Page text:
Cepicafé: Empowering Small-scale Coffee Producers in Piura, Peru?: Participation and power in a Fairtrade/organic producer organisation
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- Institutt for geografi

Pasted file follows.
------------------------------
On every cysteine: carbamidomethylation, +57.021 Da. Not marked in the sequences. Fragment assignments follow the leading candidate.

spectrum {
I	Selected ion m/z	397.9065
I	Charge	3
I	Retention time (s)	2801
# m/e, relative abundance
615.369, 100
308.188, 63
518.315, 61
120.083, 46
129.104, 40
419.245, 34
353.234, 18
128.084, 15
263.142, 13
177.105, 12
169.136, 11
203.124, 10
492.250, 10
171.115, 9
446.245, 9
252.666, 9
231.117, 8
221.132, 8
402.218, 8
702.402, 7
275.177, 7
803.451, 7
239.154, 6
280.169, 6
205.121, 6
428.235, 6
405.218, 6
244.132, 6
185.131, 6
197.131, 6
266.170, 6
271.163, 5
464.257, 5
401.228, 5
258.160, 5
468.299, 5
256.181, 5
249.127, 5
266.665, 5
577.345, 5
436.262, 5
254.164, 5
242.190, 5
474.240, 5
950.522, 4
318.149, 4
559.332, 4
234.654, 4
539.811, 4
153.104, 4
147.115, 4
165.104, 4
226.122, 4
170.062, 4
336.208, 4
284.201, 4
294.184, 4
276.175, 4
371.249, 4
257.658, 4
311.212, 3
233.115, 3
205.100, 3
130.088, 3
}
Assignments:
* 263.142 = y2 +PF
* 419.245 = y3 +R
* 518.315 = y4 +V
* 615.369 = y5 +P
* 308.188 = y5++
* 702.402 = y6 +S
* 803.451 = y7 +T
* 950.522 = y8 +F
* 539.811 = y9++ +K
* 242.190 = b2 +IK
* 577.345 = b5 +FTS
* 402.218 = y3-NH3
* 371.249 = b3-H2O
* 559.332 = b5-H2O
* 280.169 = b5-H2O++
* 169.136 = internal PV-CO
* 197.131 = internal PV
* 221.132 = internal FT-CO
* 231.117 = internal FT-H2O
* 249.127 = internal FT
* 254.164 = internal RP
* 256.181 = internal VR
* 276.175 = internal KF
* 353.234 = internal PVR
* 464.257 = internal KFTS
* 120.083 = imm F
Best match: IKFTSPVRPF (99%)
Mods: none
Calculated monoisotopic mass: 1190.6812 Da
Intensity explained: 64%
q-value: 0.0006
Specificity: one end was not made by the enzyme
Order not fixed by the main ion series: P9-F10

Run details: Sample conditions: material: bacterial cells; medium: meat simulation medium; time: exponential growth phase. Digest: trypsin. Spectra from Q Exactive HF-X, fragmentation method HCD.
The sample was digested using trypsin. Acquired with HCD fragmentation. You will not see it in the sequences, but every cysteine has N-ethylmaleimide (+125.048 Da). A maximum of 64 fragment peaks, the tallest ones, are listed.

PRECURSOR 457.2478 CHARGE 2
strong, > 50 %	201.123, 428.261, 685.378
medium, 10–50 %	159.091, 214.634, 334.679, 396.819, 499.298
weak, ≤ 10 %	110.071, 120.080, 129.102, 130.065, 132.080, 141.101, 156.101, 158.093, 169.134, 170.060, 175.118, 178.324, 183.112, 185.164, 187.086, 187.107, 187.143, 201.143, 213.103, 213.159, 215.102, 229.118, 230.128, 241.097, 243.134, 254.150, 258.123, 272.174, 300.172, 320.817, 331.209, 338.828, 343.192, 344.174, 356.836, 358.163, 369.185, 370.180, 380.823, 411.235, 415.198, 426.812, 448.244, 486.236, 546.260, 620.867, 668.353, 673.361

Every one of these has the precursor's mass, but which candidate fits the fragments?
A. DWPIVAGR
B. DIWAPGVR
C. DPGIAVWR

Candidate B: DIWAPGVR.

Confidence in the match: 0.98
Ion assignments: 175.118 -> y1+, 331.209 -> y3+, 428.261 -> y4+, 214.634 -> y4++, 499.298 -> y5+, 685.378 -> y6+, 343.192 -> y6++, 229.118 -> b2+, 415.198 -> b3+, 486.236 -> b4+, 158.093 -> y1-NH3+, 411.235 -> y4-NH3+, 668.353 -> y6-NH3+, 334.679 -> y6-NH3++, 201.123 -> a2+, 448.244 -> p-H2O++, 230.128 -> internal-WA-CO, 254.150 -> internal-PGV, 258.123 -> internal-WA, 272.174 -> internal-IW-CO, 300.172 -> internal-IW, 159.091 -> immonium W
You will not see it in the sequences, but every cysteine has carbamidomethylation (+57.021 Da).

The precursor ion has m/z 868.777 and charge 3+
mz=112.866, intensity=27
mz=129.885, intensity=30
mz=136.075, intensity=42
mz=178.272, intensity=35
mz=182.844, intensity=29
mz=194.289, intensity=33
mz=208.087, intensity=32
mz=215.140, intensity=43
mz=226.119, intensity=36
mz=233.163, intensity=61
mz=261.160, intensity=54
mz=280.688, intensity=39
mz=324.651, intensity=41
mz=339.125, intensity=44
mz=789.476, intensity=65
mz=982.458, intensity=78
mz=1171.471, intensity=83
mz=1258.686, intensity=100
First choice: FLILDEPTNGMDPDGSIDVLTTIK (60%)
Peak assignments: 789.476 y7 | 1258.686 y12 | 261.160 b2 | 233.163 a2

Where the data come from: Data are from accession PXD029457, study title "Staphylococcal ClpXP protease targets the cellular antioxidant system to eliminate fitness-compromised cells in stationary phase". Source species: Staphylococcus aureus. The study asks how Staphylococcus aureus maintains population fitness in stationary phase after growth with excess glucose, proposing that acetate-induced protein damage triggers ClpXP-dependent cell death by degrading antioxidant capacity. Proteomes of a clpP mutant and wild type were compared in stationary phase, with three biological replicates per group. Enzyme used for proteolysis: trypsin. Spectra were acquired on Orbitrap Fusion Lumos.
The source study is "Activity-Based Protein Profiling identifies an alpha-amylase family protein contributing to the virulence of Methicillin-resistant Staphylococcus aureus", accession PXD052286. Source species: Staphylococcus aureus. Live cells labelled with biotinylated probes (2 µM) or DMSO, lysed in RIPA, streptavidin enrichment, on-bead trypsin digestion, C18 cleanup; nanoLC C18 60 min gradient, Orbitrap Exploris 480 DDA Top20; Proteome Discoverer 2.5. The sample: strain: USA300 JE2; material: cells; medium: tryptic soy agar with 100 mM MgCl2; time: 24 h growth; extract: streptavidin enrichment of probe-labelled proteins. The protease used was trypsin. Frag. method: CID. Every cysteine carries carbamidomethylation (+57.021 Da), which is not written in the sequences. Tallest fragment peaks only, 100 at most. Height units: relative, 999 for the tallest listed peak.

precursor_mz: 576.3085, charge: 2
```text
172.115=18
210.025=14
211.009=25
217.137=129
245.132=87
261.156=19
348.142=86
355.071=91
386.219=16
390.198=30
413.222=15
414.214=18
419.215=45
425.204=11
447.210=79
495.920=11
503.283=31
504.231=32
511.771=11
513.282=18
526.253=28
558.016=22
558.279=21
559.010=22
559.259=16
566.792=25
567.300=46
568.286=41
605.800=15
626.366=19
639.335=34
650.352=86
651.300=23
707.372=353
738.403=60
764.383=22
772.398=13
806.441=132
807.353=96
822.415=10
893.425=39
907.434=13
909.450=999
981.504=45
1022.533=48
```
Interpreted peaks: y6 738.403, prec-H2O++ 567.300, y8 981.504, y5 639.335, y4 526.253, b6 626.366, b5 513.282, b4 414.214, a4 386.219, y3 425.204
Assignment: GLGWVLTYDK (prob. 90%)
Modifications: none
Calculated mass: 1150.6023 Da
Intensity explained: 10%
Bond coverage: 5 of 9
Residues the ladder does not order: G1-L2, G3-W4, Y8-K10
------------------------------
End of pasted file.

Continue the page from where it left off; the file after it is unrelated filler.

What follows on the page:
This thesis looks at Cepicafé, a Fairtrade/organic coffee producer organisation in Piura, Peru. It discusses the contributions made to empowerment of the members, and identifies some of the obstacles to participation and empowerment, both within the organisation and outside. Small-scale coffee producers often find themselves in a vulnerable and disempowered position in relation to the world market. The Fairtrade and organic market initiatives focus on improving trade relations and demanding social, economic and environmental standards in production. They only work with organised producers, hence my subject for the analysis is a producer organisation. Cepicafé's aim is sustainable development, improving quality of life and eradication poverty among small-scale producers in Piura. This will involve a process of empowerment, as poverty is also considered to be powerlessness and voicelessness. The theoretical, conceptual and analytical foundation for this thesis is concerned with empowerment through participation and collective action. Empowerment is seen to be a process which involves enabling social, political and psychological power. Power is considered to be a fluid concept and actors are seen to hold varying degrees of these powers, relative to the time, place and relations they find themselves in. The ultimate goal is collective empowerment. This involves participation aimed at achieving radical change in the producers' circumstances. Hence, there is a need to include political claims and confront forces outside of the organisation. Cepicafé's role in a multi-levelled, global/local network presents a great potential for this. The empirical data aims at showing the research participants' multiple realities. Knowledge is produced through interviews, observation and informal conversations with coffee producers and staff in Cepicafé during a two months long field work in Piura, Peru in 2007. The analysis looks at firstly the services provided by Cepicafé as a way of strengthening social power. Commercialisation, credit support, and technical assistance and knowledge transfers are the main functional areas through with support is given. However, as the producers in the organisation are a heterogeneous group with reference to agency and socio-economic status, both perceived and actual benefits vary. Second, information flows and knowledge transfers related to decision-making as well as the fluidity of power relations amongst actors is put under scrutiny in order to understand the producers' access to participation and political power, which is an important step towards empowerment. The mentioned heterogeneity, a lack of understanding of issues related to Fairtrade and the market, as well as existing power relations between the actors at the local level are seen to affect the ability to participate in decisionmaking. The organisation seems also to mainly focus on service provision, and does not really engage in political advocacy. There is a need to consolidate the efforts among the different levels in the multi-levelled network that Cepicafé is a part of, in order to also include the producers in this struggle.